Opposing Counsel in Bad Shape

I recently attended a hearing with a client involving several parties and several attorneys. One of the opposing counsel appeared to be visibly jittery and was sweating. At first, I found it odd the attorney would be so nervous for a hearing but I brushed it off. As the hearing went on, it became painfully apparent that the attorney was either on some kind of narcotic or coming down off a narcotic. The attorney was making outrageous statements, startling and extreme gestures, and even the attorney’s own client once had to urge him to put on the brakes. I am no longer involved in this action and am sincerely concerned for this attorney. It is not only apparent to me that the attorney has a serious problem, but it became clear to me at the hearing that the attorney’s clients are suffering from it. I am in no way involved in any other actions with this attorney and do not know this counselor personally. I have never been a part of the attorney’s firm or wish to be. I don’t want to have this misconstrued as vindictive reporting from the hearing, as my client lost, as it certainly isn’t. However, I don’t feel this attorney should currently be practicing. Would it be ethical to bring this issue up to the BBO?

The dilemma you describe is certainly difficult and without easy answers. Although it may not rise to the point of obligatory reporting along the lines of rule 8.3, we share your uneasiness about the fact that this attorney’s condition may interfere with the interests of his clients. In addition, as a fellow human being, one wishes he could recognize his own predicament and get help.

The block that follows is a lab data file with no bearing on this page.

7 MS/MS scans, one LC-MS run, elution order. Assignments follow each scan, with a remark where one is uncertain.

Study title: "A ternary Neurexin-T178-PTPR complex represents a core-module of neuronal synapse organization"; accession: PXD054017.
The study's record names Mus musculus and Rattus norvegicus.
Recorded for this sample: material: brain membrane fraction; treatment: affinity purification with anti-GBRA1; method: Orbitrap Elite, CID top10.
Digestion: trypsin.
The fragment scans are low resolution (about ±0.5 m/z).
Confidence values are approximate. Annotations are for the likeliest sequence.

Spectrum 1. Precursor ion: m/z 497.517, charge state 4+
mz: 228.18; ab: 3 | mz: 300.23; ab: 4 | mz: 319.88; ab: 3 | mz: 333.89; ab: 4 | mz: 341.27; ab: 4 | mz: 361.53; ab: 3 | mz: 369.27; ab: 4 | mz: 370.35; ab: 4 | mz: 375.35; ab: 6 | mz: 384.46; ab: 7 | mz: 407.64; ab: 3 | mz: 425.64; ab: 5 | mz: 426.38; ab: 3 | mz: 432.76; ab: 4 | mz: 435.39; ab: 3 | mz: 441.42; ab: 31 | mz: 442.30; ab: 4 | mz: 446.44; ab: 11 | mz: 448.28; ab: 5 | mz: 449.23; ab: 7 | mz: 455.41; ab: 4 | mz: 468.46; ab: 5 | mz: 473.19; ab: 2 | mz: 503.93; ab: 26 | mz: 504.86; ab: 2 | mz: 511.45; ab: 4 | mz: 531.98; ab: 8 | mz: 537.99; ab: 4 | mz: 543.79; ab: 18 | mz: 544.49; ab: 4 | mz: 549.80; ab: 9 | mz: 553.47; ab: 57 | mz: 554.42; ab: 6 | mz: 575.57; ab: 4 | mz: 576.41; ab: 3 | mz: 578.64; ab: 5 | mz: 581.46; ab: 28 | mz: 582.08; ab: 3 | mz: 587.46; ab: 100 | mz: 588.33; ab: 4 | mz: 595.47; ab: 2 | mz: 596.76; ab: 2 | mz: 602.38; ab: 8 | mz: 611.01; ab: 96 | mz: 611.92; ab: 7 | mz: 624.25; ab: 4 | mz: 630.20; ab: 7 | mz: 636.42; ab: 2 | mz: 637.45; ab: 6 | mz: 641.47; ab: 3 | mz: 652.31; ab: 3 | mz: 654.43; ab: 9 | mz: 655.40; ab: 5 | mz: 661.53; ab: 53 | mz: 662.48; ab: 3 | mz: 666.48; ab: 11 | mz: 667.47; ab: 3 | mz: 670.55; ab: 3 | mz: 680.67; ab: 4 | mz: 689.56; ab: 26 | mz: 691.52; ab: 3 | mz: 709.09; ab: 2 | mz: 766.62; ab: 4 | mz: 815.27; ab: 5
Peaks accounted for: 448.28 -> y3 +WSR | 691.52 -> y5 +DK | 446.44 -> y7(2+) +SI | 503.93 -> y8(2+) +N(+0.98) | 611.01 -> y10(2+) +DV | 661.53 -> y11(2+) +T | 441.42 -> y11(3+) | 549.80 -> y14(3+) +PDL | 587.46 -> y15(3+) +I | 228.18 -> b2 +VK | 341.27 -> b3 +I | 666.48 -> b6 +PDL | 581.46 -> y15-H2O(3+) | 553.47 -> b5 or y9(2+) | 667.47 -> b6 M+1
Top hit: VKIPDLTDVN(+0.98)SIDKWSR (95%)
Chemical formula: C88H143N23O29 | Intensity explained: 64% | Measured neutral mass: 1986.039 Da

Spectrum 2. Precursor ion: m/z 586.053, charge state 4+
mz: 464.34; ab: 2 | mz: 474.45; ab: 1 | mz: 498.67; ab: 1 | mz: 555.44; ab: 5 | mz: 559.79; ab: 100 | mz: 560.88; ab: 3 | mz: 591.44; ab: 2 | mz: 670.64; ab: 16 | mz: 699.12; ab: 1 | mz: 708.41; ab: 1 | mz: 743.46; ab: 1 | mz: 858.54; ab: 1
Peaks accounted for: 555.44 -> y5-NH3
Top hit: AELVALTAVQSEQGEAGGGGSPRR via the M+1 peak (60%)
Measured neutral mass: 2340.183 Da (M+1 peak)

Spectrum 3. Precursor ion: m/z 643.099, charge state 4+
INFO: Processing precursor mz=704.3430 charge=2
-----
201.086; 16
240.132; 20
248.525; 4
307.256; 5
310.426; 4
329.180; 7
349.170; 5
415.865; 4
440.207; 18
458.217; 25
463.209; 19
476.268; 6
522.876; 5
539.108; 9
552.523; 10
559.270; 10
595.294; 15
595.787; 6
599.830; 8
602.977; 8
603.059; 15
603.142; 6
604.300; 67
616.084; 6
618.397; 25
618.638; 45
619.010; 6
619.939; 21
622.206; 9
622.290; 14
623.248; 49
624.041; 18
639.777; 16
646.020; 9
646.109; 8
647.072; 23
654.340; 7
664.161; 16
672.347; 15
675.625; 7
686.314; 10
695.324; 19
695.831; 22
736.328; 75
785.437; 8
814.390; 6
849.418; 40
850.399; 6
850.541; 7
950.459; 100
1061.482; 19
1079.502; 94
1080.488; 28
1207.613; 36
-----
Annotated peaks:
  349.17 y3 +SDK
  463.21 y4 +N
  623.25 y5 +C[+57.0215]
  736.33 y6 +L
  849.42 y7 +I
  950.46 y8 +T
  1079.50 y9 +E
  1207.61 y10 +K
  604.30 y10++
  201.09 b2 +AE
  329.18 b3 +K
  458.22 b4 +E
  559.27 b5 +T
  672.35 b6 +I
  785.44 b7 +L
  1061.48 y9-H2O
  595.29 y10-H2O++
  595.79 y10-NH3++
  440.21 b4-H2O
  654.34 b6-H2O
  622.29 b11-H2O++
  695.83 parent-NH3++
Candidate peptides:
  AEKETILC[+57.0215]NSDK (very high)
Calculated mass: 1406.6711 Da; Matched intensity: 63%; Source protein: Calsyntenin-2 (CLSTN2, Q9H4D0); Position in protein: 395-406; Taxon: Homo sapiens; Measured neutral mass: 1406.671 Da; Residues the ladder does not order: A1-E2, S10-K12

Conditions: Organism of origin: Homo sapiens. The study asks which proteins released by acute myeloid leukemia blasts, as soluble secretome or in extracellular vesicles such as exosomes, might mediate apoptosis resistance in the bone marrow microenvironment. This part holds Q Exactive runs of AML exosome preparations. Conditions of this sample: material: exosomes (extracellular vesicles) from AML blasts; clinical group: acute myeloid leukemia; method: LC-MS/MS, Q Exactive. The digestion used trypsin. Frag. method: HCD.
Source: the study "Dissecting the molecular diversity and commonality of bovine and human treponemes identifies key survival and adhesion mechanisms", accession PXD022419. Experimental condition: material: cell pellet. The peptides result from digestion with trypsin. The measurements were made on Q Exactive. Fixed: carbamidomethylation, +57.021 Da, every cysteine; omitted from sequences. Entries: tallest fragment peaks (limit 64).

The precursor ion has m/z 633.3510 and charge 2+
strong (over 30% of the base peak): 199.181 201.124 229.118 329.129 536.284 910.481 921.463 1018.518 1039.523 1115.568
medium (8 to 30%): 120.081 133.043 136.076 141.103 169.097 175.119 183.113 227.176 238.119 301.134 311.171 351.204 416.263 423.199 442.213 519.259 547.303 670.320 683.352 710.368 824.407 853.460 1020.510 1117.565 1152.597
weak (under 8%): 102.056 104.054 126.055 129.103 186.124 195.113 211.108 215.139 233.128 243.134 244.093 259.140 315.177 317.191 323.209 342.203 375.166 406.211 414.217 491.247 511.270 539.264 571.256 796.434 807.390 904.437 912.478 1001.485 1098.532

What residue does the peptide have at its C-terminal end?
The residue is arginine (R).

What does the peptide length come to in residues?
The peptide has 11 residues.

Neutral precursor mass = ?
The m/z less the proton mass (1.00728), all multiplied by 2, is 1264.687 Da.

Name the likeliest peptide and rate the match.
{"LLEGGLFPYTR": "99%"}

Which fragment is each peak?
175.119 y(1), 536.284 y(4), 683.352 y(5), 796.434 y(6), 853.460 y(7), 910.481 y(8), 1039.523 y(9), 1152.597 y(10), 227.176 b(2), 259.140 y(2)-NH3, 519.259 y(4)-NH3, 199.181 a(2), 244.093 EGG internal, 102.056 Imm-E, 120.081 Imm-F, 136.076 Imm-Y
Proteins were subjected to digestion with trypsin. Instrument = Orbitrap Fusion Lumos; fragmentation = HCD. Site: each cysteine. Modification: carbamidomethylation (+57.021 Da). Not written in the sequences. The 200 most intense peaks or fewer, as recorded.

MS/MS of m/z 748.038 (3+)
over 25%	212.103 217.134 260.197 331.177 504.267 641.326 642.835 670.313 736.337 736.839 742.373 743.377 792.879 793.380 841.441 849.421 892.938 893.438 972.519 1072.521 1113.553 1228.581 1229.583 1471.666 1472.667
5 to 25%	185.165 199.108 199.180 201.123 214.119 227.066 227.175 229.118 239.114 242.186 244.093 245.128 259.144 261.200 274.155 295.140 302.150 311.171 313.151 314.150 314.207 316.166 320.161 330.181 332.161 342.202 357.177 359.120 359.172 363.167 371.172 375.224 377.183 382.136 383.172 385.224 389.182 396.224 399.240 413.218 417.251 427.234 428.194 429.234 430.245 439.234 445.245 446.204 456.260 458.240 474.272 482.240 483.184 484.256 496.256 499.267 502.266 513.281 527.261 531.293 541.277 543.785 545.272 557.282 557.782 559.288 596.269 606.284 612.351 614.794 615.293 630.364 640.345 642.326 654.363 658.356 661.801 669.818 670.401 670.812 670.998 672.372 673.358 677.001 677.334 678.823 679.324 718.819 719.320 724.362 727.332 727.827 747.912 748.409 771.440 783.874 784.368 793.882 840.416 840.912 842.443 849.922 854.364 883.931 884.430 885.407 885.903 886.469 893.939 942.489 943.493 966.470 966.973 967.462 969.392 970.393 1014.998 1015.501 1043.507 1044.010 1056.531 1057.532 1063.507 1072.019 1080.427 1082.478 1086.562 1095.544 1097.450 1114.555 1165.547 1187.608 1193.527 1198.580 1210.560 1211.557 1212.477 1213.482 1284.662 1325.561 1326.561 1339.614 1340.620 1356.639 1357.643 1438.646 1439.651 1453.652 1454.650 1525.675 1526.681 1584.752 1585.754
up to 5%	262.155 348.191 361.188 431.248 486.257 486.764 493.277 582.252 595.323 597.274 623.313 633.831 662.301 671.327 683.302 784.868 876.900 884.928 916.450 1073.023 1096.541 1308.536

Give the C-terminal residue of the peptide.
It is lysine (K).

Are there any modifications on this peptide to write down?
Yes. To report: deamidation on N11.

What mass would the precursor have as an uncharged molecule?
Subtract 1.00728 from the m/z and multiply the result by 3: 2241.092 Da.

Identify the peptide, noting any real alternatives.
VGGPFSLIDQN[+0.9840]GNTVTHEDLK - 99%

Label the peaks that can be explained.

We would recommend that you begin by calling the BBO Ethics Hotline, which is “open for business” Mondays, Wednesdays, and Fridays from 2 to 4 pm – 617-728-8750. Your conversation will be kept confidential, on the model of attorney-client communication, but they will ask your name and record the call.

Another approach might come into play if you had a relationship with this lawyer or his friends/colleagues, namely some kind of preventative, treatment-oriented intervention. In preparing for that kind of strategy, our LCL clinicians can be a helpful resource and would glad to assist.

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